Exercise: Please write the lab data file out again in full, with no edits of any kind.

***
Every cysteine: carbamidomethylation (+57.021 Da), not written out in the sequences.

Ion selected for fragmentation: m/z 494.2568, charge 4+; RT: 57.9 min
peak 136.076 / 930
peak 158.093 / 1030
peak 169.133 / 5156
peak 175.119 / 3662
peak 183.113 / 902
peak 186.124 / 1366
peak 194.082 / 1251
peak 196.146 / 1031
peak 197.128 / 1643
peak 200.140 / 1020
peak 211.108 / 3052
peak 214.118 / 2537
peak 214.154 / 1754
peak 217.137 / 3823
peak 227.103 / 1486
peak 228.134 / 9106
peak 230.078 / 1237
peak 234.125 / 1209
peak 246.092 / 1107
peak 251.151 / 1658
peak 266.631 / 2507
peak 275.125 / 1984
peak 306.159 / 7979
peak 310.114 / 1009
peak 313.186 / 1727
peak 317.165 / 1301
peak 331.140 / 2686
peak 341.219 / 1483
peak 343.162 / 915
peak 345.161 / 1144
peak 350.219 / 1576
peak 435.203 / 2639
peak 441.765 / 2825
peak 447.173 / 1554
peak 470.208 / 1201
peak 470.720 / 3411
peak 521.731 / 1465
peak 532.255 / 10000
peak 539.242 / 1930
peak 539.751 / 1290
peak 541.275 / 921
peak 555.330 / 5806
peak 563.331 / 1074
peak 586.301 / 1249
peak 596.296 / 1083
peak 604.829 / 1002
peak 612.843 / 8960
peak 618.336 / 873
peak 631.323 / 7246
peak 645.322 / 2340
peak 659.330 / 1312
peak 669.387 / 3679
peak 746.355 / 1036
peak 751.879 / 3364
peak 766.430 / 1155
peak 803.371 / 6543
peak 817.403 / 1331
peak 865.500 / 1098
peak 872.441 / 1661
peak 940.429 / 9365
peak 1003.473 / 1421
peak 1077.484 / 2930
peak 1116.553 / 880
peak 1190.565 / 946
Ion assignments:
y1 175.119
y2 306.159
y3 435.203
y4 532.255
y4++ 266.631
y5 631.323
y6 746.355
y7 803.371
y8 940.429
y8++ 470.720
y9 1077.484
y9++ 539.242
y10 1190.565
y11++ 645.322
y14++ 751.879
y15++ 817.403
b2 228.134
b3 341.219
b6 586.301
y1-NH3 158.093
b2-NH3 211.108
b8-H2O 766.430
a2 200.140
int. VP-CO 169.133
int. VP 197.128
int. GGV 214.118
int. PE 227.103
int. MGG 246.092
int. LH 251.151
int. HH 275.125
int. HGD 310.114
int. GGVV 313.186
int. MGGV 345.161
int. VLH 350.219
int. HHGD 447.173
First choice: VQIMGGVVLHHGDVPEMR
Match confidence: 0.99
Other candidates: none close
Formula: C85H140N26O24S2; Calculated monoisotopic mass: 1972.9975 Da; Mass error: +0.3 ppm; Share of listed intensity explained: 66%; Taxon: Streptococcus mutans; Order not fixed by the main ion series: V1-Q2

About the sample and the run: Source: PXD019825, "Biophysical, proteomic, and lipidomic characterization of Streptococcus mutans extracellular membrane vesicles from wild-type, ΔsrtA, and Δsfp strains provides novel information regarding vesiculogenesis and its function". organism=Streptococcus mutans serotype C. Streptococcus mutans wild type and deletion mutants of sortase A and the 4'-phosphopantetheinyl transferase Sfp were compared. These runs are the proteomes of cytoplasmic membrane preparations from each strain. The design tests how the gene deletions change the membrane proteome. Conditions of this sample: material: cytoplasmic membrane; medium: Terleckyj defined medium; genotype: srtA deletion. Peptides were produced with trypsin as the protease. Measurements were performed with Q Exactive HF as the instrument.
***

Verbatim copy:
Every cysteine: carbamidomethylation (+57.021 Da), not written out in the sequences.

Ion selected for fragmentation: m/z 494.2568, charge 4+; RT: 57.9 min
peak 136.076 / 930
peak 158.093 / 1030
peak 169.133 / 5156
peak 175.119 / 3662
peak 183.113 / 902
peak 186.124 / 1366
peak 194.082 / 1251
peak 196.146 / 1031
peak 197.128 / 1643
peak 200.140 / 1020
peak 211.108 / 3052
peak 214.118 / 2537
peak 214.154 / 1754
peak 217.137 / 3823
peak 227.103 / 1486
peak 228.134 / 9106
peak 230.078 / 1237
peak 234.125 / 1209
peak 246.092 / 1107
peak 251.151 / 1658
peak 266.631 / 2507
peak 275.125 / 1984
peak 306.159 / 7979
peak 310.114 / 1009
peak 313.186 / 1727
peak 317.165 / 1301
peak 331.140 / 2686
peak 341.219 / 1483
peak 343.162 / 915
peak 345.161 / 1144
peak 350.219 / 1576
peak 435.203 / 2639
peak 441.765 / 2825
peak 447.173 / 1554
peak 470.208 / 1201
peak 470.720 / 3411
peak 521.731 / 1465
peak 532.255 / 10000
peak 539.242 / 1930
peak 539.751 / 1290
peak 541.275 / 921
peak 555.330 / 5806
peak 563.331 / 1074
peak 586.301 / 1249
peak 596.296 / 1083
peak 604.829 / 1002
peak 612.843 / 8960
peak 618.336 / 873
peak 631.323 / 7246
peak 645.322 / 2340
peak 659.330 / 1312
peak 669.387 / 3679
peak 746.355 / 1036
peak 751.879 / 3364
peak 766.430 / 1155
peak 803.371 / 6543
peak 817.403 / 1331
peak 865.500 / 1098
peak 872.441 / 1661
peak 940.429 / 9365
peak 1003.473 / 1421
peak 1077.484 / 2930
peak 1116.553 / 880
peak 1190.565 / 946
Ion assignments:
y1 175.119
y2 306.159
y3 435.203
y4 532.255
y4++ 266.631
y5 631.323
y6 746.355
y7 803.371
y8 940.429
y8++ 470.720
y9 1077.484
y9++ 539.242
y10 1190.565
y11++ 645.322
y14++ 751.879
y15++ 817.403
b2 228.134
b3 341.219
b6 586.301
y1-NH3 158.093
b2-NH3 211.108
b8-H2O 766.430
a2 200.140
int. VP-CO 169.133
int. VP 197.128
int. GGV 214.118
int. PE 227.103
int. MGG 246.092
int. LH 251.151
int. HH 275.125
int. HGD 310.114
int. GGVV 313.186
int. MGGV 345.161
int. VLH 350.219
int. HHGD 447.173
First choice: VQIMGGVVLHHGDVPEMR
Match confidence: 0.99
Other candidates: none close
Formula: C85H140N26O24S2; Calculated monoisotopic mass: 1972.9975 Da; Mass error: +0.3 ppm; Share of listed intensity explained: 66%; Taxon: Streptococcus mutans; Order not fixed by the main ion series: V1-Q2

About the sample and the run: Source: PXD019825, "Biophysical, proteomic, and lipidomic characterization of Streptococcus mutans extracellular membrane vesicles from wild-type, ΔsrtA, and Δsfp strains provides novel information regarding vesiculogenesis and its function". organism=Streptococcus mutans serotype C. Streptococcus mutans wild type and deletion mutants of sortase A and the 4'-phosphopantetheinyl transferase Sfp were compared. These runs are the proteomes of cytoplasmic membrane preparations from each strain. The design tests how the gene deletions change the membrane proteome. Conditions of this sample: material: cytoplasmic membrane; medium: Terleckyj defined medium; genotype: srtA deletion. Peptides were produced with trypsin as the protease. Measurements were performed with Q Exactive HF as the instrument.